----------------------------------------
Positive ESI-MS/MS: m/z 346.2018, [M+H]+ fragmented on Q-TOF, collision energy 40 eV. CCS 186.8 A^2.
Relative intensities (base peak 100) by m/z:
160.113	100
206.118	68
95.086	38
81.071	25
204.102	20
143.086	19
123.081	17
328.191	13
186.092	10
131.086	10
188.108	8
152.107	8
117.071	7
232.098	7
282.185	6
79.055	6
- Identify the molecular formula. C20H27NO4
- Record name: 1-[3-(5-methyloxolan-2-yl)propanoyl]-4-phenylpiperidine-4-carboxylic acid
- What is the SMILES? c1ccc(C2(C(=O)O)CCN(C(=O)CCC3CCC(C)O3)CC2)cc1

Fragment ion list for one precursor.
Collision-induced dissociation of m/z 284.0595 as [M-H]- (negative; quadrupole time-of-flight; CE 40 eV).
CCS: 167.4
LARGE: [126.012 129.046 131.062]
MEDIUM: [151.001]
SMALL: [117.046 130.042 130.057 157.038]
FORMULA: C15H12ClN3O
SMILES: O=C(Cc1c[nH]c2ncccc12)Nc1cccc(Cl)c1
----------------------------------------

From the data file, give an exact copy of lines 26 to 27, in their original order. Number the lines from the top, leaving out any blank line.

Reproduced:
MEDIUM: [151.001]
SMALL: [117.046 130.042 130.057 157.038]